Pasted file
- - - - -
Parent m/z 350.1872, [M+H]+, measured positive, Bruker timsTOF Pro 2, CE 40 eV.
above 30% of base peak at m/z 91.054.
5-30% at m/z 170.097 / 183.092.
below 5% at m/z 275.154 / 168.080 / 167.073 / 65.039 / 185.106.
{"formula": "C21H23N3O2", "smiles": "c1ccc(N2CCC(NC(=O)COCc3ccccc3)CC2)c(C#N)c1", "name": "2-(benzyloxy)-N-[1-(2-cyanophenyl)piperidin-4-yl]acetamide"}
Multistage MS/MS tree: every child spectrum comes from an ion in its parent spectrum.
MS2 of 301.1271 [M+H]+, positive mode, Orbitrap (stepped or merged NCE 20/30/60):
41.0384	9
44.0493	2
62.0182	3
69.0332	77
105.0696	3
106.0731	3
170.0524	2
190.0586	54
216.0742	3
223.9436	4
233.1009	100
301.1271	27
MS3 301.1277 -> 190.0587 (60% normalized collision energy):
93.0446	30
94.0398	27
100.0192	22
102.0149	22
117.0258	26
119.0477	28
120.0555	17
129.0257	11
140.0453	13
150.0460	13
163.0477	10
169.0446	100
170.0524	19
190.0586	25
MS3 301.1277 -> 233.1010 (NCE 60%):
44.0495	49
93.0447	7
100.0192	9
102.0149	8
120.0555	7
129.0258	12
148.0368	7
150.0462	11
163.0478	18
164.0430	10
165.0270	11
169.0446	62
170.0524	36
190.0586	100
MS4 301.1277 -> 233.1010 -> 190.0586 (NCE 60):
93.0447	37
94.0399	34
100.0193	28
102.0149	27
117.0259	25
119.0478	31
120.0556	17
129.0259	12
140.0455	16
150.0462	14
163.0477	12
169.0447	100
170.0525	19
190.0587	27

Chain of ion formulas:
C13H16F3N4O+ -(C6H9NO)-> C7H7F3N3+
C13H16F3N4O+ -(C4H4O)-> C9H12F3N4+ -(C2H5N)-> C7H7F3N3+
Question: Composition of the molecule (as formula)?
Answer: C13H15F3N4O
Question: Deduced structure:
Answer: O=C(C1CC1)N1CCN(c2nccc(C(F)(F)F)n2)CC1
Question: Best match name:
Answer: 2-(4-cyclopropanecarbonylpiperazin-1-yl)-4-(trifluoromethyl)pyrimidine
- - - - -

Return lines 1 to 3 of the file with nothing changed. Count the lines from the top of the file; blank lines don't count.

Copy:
Parent m/z 350.1872, [M+H]+, measured positive, Bruker timsTOF Pro 2, CE 40 eV.
above 30% of base peak at m/z 91.054.
5-30% at m/z 170.097 / 183.092.